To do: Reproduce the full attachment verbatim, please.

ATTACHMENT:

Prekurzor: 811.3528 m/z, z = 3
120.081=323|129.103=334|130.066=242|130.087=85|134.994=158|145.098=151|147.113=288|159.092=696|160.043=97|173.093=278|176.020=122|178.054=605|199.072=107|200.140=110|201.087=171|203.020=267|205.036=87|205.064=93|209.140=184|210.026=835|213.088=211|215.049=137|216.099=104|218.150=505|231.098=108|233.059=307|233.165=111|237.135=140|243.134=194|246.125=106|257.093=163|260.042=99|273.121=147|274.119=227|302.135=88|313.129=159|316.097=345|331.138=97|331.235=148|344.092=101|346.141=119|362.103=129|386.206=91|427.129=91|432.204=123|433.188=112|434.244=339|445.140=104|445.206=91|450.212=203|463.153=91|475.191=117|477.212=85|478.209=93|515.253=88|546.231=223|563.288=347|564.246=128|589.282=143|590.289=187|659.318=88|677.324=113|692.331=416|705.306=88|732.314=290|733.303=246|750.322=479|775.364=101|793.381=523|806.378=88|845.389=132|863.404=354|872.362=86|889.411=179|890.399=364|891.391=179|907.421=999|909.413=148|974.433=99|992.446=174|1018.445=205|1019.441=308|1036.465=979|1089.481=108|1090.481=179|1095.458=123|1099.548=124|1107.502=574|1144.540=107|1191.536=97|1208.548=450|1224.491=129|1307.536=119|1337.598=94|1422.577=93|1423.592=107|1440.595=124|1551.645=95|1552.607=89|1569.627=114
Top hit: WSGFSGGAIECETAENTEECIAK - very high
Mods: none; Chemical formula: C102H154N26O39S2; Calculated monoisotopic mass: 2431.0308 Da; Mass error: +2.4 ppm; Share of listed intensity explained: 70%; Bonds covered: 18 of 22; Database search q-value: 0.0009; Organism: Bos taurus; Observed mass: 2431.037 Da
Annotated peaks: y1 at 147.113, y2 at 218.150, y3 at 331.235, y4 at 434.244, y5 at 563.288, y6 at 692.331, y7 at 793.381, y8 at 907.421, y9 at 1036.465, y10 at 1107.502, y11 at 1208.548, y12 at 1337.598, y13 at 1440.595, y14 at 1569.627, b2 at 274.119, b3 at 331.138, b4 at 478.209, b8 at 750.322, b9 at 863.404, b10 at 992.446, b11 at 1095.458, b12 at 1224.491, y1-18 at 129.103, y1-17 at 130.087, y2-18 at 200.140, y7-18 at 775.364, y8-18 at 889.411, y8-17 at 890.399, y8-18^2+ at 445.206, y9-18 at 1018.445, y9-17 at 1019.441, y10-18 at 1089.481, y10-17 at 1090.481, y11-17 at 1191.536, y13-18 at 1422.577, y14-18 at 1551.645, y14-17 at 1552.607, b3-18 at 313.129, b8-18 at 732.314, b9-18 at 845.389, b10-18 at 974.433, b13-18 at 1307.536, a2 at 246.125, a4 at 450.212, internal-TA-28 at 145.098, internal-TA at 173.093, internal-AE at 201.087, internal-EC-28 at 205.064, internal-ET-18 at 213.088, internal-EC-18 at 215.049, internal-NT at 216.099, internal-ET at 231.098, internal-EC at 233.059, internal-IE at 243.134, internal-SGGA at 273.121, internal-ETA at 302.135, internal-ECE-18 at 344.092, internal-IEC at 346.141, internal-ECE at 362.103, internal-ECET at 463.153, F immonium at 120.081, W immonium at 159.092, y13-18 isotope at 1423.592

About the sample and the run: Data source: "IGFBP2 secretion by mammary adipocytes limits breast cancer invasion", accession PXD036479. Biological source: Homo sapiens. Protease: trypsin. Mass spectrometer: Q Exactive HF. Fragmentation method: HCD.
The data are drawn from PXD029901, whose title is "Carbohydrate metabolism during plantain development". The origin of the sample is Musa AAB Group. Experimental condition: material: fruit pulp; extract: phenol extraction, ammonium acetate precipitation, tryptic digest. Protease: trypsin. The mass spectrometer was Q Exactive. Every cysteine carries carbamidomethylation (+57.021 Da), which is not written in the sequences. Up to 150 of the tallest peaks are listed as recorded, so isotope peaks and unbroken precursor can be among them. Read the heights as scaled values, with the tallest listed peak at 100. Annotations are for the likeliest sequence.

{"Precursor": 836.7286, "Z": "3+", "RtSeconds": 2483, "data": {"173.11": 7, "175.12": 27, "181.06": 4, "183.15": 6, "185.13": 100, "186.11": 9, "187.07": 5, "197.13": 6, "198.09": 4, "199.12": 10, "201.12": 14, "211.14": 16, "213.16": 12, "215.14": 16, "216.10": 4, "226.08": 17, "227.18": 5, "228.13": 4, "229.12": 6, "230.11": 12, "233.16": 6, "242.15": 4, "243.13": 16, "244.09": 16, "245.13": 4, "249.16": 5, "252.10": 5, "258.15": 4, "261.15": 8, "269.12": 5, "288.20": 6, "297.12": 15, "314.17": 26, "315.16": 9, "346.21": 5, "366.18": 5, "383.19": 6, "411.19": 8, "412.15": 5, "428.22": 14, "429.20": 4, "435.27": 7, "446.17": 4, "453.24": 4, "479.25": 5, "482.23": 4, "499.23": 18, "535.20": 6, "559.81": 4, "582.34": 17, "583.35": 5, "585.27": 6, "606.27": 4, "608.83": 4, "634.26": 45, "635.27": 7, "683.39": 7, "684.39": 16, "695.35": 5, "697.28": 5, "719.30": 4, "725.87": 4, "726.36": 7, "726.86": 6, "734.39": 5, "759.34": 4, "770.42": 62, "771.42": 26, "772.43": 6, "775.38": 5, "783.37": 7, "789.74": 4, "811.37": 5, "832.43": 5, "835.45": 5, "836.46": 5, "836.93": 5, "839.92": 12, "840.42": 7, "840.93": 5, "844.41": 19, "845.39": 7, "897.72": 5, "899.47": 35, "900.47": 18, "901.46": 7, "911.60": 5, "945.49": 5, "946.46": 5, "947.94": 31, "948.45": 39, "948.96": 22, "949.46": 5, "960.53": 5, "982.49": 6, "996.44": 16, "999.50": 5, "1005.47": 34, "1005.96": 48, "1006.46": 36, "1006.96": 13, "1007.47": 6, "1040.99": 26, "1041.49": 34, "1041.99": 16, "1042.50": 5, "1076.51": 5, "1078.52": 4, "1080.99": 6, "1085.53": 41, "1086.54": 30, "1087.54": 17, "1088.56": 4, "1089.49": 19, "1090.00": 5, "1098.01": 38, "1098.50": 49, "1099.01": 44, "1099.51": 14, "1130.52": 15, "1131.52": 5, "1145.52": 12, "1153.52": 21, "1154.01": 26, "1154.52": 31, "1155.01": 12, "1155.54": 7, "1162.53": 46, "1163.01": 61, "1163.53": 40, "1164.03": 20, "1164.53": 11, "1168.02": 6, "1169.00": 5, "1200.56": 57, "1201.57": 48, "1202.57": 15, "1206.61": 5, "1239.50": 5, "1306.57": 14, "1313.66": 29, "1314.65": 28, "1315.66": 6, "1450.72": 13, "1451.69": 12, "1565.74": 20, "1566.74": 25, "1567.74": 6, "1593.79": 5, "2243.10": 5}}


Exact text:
Prekurzor: 811.3528 m/z, z = 3
120.081=323|129.103=334|130.066=242|130.087=85|134.994=158|145.098=151|147.113=288|159.092=696|160.043=97|173.093=278|176.020=122|178.054=605|199.072=107|200.140=110|201.087=171|203.020=267|205.036=87|205.064=93|209.140=184|210.026=835|213.088=211|215.049=137|216.099=104|218.150=505|231.098=108|233.059=307|233.165=111|237.135=140|243.134=194|246.125=106|257.093=163|260.042=99|273.121=147|274.119=227|302.135=88|313.129=159|316.097=345|331.138=97|331.235=148|344.092=101|346.141=119|362.103=129|386.206=91|427.129=91|432.204=123|433.188=112|434.244=339|445.140=104|445.206=91|450.212=203|463.153=91|475.191=117|477.212=85|478.209=93|515.253=88|546.231=223|563.288=347|564.246=128|589.282=143|590.289=187|659.318=88|677.324=113|692.331=416|705.306=88|732.314=290|733.303=246|750.322=479|775.364=101|793.381=523|806.378=88|845.389=132|863.404=354|872.362=86|889.411=179|890.399=364|891.391=179|907.421=999|909.413=148|974.433=99|992.446=174|1018.445=205|1019.441=308|1036.465=979|1089.481=108|1090.481=179|1095.458=123|1099.548=124|1107.502=574|1144.540=107|1191.536=97|1208.548=450|1224.491=129|1307.536=119|1337.598=94|1422.577=93|1423.592=107|1440.595=124|1551.645=95|1552.607=89|1569.627=114
Top hit: WSGFSGGAIECETAENTEECIAK - very high
Mods: none; Chemical formula: C102H154N26O39S2; Calculated monoisotopic mass: 2431.0308 Da; Mass error: +2.4 ppm; Share of listed intensity explained: 70%; Bonds covered: 18 of 22; Database search q-value: 0.0009; Organism: Bos taurus; Observed mass: 2431.037 Da
Annotated peaks: y1 at 147.113, y2 at 218.150, y3 at 331.235, y4 at 434.244, y5 at 563.288, y6 at 692.331, y7 at 793.381, y8 at 907.421, y9 at 1036.465, y10 at 1107.502, y11 at 1208.548, y12 at 1337.598, y13 at 1440.595, y14 at 1569.627, b2 at 274.119, b3 at 331.138, b4 at 478.209, b8 at 750.322, b9 at 863.404, b10 at 992.446, b11 at 1095.458, b12 at 1224.491, y1-18 at 129.103, y1-17 at 130.087, y2-18 at 200.140, y7-18 at 775.364, y8-18 at 889.411, y8-17 at 890.399, y8-18^2+ at 445.206, y9-18 at 1018.445, y9-17 at 1019.441, y10-18 at 1089.481, y10-17 at 1090.481, y11-17 at 1191.536, y13-18 at 1422.577, y14-18 at 1551.645, y14-17 at 1552.607, b3-18 at 313.129, b8-18 at 732.314, b9-18 at 845.389, b10-18 at 974.433, b13-18 at 1307.536, a2 at 246.125, a4 at 450.212, internal-TA-28 at 145.098, internal-TA at 173.093, internal-AE at 201.087, internal-EC-28 at 205.064, internal-ET-18 at 213.088, internal-EC-18 at 215.049, internal-NT at 216.099, internal-ET at 231.098, internal-EC at 233.059, internal-IE at 243.134, internal-SGGA at 273.121, internal-ETA at 302.135, internal-ECE-18 at 344.092, internal-IEC at 346.141, internal-ECE at 362.103, internal-ECET at 463.153, F immonium at 120.081, W immonium at 159.092, y13-18 isotope at 1423.592

About the sample and the run: Data source: "IGFBP2 secretion by mammary adipocytes limits breast cancer invasion", accession PXD036479. Biological source: Homo sapiens. Protease: trypsin. Mass spectrometer: Q Exactive HF. Fragmentation method: HCD.
The data are drawn from PXD029901, whose title is "Carbohydrate metabolism during plantain development". The origin of the sample is Musa AAB Group. Experimental condition: material: fruit pulp; extract: phenol extraction, ammonium acetate precipitation, tryptic digest. Protease: trypsin. The mass spectrometer was Q Exactive. Every cysteine carries carbamidomethylation (+57.021 Da), which is not written in the sequences. Up to 150 of the tallest peaks are listed as recorded, so isotope peaks and unbroken precursor can be among them. Read the heights as scaled values, with the tallest listed peak at 100. Annotations are for the likeliest sequence.

{"Precursor": 836.7286, "Z": "3+", "RtSeconds": 2483, "data": {"173.11": 7, "175.12": 27, "181.06": 4, "183.15": 6, "185.13": 100, "186.11": 9, "187.07": 5, "197.13": 6, "198.09": 4, "199.12": 10, "201.12": 14, "211.14": 16, "213.16": 12, "215.14": 16, "216.10": 4, "226.08": 17, "227.18": 5, "228.13": 4, "229.12": 6, "230.11": 12, "233.16": 6, "242.15": 4, "243.13": 16, "244.09": 16, "245.13": 4, "249.16": 5, "252.10": 5, "258.15": 4, "261.15": 8, "269.12": 5, "288.20": 6, "297.12": 15, "314.17": 26, "315.16": 9, "346.21": 5, "366.18": 5, "383.19": 6, "411.19": 8, "412.15": 5, "428.22": 14, "429.20": 4, "435.27": 7, "446.17": 4, "453.24": 4, "479.25": 5, "482.23": 4, "499.23": 18, "535.20": 6, "559.81": 4, "582.34": 17, "583.35": 5, "585.27": 6, "606.27": 4, "608.83": 4, "634.26": 45, "635.27": 7, "683.39": 7, "684.39": 16, "695.35": 5, "697.28": 5, "719.30": 4, "725.87": 4, "726.36": 7, "726.86": 6, "734.39": 5, "759.34": 4, "770.42": 62, "771.42": 26, "772.43": 6, "775.38": 5, "783.37": 7, "789.74": 4, "811.37": 5, "832.43": 5, "835.45": 5, "836.46": 5, "836.93": 5, "839.92": 12, "840.42": 7, "840.93": 5, "844.41": 19, "845.39": 7, "897.72": 5, "899.47": 35, "900.47": 18, "901.46": 7, "911.60": 5, "945.49": 5, "946.46": 5, "947.94": 31, "948.45": 39, "948.96": 22, "949.46": 5, "960.53": 5, "982.49": 6, "996.44": 16, "999.50": 5, "1005.47": 34, "1005.96": 48, "1006.46": 36, "1006.96": 13, "1007.47": 6, "1040.99": 26, "1041.49": 34, "1041.99": 16, "1042.50": 5, "1076.51": 5, "1078.52": 4, "1080.99": 6, "1085.53": 41, "1086.54": 30, "1087.54": 17, "1088.56": 4, "1089.49": 19, "1090.00": 5, "1098.01": 38, "1098.50": 49, "1099.01": 44, "1099.51": 14, "1130.52": 15, "1131.52": 5, "1145.52": 12, "1153.52": 21, "1154.01": 26, "1154.52": 31, "1155.01": 12, "1155.54": 7, "1162.53": 46, "1163.01": 61, "1163.53": 40, "1164.03": 20, "1164.53": 11, "1168.02": 6, "1169.00": 5, "1200.56": 57, "1201.57": 48, "1202.57": 15, "1206.61": 5, "1239.50": 5, "1306.57": 14, "1313.66": 29, "1314.65": 28, "1315.66": 6, "1450.72": 13, "1451.69": 12, "1565.74": 20, "1566.74": 25, "1567.74": 6, "1593.79": 5, "2243.10": 5}}